English | Dzongkha Sunday, June 16, 2019

The decline of pressing mustard oil traditionally

Pema Samdrup, Zhemgang
Dec 29, 2014

The decline of pressing mustard oil traditionallyBlooming mustard flowers turned Zhemgang gloriously yellow, every winter. For the locals, the blooming flowers were sign of bountiful harvest. They had even worked out a method of pressing mustard oil from the seeds.

But, as modernisation seeped in and cheap cooking oil became readily available in the market, Zhemgang stopped turning as gloriously yellow, every winter. Even the traditional method of extracting mustard oil has almost become a tale of the yore.  The decline of pressing mustard oil traditionally--

Many have given up the practice of growing mustard. They simply couldn’t compete with the factory-produced cooking oil. Many felt it was too laborious to carry on with the age-old tradition.

But, a small village called Kikhar, 30 kilometers the west of Zhemgang town, continues to practice the traditional method of pressing mustard oil.

After harvest, the villagers toast the seeds lightly or either dries it in the sun. The seeds are then beaten in a large mortar and pestle until it takes a semi-powdery form. The powder is then steamed and put in a bamboo basket. The basket is pressed between two planks and out trickles the extremely pungent yellow-coloured oil.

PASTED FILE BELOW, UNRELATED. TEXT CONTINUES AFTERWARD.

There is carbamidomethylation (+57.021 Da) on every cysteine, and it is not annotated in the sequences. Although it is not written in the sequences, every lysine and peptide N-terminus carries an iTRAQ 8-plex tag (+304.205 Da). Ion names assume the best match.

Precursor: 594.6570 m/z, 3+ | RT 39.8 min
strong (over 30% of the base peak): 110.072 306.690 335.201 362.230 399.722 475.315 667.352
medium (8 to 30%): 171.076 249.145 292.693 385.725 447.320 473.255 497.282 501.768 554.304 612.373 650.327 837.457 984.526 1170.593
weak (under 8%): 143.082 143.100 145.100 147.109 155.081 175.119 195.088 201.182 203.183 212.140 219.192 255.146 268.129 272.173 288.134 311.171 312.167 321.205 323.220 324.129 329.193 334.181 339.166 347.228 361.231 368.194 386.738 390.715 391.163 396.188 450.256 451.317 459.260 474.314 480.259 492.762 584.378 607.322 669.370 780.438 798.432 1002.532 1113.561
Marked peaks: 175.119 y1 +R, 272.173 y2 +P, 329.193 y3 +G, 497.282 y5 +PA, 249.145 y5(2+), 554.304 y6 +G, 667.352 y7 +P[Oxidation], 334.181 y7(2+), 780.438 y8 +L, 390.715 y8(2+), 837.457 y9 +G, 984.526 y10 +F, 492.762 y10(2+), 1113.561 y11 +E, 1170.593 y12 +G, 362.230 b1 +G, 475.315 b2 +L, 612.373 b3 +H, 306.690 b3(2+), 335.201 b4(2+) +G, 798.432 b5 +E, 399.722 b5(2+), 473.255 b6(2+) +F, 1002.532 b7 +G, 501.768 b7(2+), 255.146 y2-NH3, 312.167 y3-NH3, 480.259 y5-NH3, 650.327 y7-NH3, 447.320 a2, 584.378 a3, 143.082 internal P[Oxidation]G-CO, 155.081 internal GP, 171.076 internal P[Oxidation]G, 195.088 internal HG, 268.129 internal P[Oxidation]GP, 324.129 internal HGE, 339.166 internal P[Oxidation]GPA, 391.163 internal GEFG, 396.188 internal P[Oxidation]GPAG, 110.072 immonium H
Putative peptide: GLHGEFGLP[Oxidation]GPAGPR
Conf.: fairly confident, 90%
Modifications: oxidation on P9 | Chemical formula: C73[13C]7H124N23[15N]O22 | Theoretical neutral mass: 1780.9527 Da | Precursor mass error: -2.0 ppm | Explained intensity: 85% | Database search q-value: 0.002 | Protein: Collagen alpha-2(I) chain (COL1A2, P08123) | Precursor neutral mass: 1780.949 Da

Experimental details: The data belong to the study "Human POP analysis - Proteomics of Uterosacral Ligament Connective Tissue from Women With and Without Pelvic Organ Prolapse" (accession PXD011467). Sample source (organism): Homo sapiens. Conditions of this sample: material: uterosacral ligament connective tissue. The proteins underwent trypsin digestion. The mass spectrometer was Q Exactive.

Kikhar continues to retain the tradition. Thanks to the village elders. The village elders have able been able to convince the younger generations that it is better to consume locally-produced oil than rely on the ones that are factory-made and imported.

Kinley Tenzin of Kikhar says they use mustard oil for cooking and lighting butter lamps, among others. The remains after pressing is then fed to the cattle, he says.

Another villager, Dorji says home-produced mustard oil is the best. “But pressing oil using traditional method is vanishing because our land has turned infertile.”

Along with the decline in the use of traditional method, many villagers feel they are losing a part of who they are. “That’s was how our forefathers lived,” says Kinlery Tenzin.

Leave a Reply


nine × = 27

Copyright © 2019 BBSC.